The quiet in the ASC’s main hall is broken as volunteer Alice starts to pull out sewing machines, fabric and… Read More
Thirteen people moved into stable homes in Sydney this month as part of a six-month project supported by the Asylum Seekers Centre.
A generous consortium of donors offered the one-bedroom and studio apartments at reduced rent to allow people to have the safety and security of their home for a short time.
Emergency relief funds provided by the NSW Government along with several foundations and individual donors have enabled the ASC to cover the cost of rent and utilities for a short time. Partner organisation The Run for Good project has furnished the units complete with a fridge, beds and bedding, a sofa, tables and chairs, bedding, kids’ books and toys and kitchen appliances.
A six-month lease in a small studio will provide some respite for 40-year-old Silas as he searches for work, which is challenging during a recession.
Silas had been working casual shifts at a factory in Sydney while waiting on an outcome to his asylum application.
When the COVID-19 lockdowns struck Australia in March, his co-workers were placed on the JobKeeper package. As a temporary visa holder, Silas was excluded from the government wage subsidy program and his work dried up.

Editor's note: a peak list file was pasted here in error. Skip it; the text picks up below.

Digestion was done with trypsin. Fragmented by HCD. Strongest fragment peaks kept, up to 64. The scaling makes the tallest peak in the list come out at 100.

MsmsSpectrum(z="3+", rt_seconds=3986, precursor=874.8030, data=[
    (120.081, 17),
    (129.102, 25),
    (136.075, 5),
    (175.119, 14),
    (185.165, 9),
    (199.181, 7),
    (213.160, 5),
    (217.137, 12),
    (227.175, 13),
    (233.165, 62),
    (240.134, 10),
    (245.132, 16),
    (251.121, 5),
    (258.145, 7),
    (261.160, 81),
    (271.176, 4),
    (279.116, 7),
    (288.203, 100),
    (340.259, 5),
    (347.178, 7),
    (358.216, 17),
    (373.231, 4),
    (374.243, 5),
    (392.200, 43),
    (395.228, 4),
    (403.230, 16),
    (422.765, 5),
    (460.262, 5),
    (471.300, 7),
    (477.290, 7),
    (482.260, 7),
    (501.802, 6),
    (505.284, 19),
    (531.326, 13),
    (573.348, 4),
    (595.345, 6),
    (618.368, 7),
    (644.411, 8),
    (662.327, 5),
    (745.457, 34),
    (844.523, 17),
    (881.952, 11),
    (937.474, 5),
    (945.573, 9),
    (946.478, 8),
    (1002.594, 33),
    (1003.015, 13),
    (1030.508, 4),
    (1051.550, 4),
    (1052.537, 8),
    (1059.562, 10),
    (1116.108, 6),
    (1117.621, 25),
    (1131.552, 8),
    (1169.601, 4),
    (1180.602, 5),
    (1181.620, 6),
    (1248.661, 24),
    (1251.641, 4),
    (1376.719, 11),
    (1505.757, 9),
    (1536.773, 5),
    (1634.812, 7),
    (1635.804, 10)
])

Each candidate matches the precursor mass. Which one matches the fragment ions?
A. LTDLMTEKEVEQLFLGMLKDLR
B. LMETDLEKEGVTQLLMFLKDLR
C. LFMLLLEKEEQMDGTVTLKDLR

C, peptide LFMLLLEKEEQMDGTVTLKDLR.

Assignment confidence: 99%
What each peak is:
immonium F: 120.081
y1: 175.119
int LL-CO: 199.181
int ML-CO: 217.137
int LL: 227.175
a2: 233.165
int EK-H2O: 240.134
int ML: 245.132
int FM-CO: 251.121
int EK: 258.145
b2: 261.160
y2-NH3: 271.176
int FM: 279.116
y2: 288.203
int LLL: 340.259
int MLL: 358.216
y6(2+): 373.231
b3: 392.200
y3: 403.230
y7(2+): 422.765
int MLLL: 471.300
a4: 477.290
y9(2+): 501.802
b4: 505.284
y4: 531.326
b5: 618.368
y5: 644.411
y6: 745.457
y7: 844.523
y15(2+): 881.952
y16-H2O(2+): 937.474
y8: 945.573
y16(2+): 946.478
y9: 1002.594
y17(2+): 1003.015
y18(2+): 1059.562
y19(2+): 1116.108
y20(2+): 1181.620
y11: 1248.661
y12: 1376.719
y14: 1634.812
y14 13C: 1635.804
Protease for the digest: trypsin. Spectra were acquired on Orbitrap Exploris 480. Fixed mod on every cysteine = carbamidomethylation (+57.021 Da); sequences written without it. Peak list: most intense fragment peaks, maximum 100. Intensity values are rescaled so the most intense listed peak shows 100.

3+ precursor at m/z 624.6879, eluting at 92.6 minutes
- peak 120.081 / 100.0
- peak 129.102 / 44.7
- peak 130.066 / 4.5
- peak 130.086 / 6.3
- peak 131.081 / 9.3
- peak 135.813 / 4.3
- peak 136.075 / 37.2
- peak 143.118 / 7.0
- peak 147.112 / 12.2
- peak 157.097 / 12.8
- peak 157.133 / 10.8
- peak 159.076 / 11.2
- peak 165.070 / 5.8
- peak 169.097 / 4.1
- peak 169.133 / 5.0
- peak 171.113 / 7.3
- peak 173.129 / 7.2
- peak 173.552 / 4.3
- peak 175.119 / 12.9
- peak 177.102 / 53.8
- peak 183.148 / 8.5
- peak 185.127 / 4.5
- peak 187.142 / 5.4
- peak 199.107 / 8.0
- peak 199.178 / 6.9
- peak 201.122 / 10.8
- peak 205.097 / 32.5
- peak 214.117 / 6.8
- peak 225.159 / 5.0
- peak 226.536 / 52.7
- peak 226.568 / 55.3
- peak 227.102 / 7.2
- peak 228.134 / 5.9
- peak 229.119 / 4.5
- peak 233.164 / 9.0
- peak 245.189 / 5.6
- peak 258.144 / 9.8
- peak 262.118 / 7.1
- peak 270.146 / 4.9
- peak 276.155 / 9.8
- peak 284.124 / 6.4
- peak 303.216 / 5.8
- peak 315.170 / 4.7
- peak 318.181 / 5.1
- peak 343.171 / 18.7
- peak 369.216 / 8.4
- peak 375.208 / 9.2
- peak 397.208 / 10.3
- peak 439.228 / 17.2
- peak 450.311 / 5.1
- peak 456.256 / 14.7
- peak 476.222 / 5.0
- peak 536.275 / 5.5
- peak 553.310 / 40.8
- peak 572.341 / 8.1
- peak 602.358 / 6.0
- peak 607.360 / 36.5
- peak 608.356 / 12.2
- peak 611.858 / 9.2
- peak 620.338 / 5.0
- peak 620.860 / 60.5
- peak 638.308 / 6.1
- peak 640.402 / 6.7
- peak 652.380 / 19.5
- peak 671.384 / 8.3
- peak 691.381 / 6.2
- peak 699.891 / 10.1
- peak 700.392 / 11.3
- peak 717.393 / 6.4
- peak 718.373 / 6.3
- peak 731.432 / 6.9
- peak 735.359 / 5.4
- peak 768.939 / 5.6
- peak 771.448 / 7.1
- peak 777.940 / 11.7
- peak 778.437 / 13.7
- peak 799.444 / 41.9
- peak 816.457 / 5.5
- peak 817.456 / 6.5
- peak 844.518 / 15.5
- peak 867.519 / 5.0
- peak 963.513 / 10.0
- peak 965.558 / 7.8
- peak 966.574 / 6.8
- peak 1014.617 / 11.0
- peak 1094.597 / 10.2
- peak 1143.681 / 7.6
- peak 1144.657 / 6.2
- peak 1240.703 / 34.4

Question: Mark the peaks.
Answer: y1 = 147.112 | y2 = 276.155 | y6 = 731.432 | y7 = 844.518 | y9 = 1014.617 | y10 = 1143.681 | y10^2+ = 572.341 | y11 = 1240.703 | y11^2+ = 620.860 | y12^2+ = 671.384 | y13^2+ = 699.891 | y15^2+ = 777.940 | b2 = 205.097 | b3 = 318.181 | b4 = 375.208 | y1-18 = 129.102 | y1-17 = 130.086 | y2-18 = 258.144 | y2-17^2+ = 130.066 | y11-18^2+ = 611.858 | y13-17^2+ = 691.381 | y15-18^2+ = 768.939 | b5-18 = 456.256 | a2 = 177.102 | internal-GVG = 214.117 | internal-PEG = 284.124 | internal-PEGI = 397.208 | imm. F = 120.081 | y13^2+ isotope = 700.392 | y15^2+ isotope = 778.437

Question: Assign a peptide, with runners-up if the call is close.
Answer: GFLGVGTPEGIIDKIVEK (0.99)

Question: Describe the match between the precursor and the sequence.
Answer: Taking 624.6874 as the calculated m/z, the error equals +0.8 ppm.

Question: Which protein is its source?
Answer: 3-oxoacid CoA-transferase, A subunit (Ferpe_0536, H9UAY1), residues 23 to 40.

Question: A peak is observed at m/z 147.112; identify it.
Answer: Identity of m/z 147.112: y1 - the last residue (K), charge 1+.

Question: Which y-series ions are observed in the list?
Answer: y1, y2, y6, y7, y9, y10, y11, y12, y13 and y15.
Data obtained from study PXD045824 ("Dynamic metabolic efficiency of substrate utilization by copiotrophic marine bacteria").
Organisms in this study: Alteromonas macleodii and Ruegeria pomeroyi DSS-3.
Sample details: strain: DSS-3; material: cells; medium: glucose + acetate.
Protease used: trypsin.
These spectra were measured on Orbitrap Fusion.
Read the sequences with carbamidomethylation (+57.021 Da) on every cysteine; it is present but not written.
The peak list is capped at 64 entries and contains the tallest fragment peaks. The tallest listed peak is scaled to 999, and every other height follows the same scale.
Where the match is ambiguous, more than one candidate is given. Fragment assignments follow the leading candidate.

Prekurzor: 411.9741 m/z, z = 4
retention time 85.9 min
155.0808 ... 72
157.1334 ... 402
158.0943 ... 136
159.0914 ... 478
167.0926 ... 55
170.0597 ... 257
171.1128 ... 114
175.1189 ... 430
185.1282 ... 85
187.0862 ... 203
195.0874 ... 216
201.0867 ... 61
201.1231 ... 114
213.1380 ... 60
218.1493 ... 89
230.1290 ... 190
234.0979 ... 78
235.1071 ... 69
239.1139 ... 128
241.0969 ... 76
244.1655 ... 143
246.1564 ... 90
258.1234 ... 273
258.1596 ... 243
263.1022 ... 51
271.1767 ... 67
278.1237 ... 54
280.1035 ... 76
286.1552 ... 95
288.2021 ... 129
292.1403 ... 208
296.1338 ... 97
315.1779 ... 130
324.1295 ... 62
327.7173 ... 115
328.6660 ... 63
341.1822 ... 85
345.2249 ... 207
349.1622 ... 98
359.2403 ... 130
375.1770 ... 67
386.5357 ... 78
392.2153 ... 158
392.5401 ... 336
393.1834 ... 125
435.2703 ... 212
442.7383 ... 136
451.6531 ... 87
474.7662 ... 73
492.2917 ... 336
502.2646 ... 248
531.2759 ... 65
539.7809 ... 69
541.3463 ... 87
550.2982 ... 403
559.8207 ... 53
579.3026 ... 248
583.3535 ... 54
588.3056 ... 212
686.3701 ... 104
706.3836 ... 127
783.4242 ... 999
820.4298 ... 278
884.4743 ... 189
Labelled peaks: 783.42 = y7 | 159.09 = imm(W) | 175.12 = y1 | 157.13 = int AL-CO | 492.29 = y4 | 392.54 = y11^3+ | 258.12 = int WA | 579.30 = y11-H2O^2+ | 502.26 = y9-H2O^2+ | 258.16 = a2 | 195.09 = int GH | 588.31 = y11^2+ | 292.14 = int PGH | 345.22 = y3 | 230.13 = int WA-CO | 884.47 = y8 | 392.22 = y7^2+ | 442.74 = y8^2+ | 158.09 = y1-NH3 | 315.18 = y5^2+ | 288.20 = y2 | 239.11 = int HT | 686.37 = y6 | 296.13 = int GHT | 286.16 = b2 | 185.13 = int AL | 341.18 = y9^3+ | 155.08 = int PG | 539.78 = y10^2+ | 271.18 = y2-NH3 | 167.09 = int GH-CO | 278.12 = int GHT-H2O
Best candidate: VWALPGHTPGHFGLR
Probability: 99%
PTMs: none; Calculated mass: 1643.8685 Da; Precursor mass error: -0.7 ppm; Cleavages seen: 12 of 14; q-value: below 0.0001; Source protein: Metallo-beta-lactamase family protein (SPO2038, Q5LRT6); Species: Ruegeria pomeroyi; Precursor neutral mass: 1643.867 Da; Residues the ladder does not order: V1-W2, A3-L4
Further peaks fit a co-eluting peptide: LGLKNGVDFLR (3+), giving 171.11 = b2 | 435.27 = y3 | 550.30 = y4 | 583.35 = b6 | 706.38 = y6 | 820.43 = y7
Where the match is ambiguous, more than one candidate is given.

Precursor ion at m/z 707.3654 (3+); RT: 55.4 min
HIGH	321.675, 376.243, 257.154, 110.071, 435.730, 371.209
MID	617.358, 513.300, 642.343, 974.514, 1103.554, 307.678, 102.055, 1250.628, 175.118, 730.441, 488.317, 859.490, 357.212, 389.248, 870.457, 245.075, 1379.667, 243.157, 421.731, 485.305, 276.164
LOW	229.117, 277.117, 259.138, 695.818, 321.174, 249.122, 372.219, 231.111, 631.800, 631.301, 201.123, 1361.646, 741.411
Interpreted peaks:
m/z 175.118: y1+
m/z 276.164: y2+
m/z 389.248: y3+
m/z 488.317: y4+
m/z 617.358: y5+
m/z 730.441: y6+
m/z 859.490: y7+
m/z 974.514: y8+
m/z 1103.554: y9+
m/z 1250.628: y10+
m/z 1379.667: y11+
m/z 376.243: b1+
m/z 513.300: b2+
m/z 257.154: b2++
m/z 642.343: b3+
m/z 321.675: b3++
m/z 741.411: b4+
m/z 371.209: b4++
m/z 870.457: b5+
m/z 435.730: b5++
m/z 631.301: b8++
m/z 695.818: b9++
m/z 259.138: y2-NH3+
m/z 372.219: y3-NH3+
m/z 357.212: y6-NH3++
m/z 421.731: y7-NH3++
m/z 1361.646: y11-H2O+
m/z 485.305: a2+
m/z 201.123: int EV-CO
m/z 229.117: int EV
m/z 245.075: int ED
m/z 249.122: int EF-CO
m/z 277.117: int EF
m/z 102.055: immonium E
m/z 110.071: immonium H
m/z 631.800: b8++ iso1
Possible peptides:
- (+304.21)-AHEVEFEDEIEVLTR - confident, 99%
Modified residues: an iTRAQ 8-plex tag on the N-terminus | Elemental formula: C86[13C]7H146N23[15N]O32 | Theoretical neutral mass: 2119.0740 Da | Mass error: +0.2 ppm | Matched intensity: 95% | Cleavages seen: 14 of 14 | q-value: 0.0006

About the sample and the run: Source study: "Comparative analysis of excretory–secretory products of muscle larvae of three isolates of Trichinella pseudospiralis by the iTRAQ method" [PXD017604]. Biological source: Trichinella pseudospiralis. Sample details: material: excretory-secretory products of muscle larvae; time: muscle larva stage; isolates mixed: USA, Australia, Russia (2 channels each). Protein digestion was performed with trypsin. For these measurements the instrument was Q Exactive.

While out of work, Silas stayed in a backpacker’s hostel for three months.
“It was not really good… There were parties all night, people don’t respect you, they bang the door… it was hard to sleep, that’s the hostel lifestyle,” he said.
Now with the security of a studio apartment and refurbished laptop provided by the Asylum Seekers Centre, Silas hopes to find work in his areas of expertise: digital marketing and web design.
“I’ve got a business mind, so I want to do business,” he said.
“It’s good to be here. I don’t have to stress about everything. Thank you for providing me this place.”
Danny, who this month moved into a one-bedroom apartment, had also been previously living in a shared room at another backpacker’s hostel.
His unstable housing situation meant his young children had been living at his sister’s house for a month.
Danny was excited to move into his new apartment and be able to offer his family a safe home.
“It means that I have a place where I can see my kids, be with my kids, spend time with my kids,” he said.
“It’s been difficult to live without them… I’m so happy about this.”
Danny’s 5-year-old son and 3-year-old daughter were thrilled to be back with their dad – and to see their new bunk beds.
“They love reading books so they’ll be very happy to read the books here,” said Danny.
“I’m thankful for everything that the Asylum Seekers Centre has done. I’m grateful for their services and to everyone involved who made this possible.”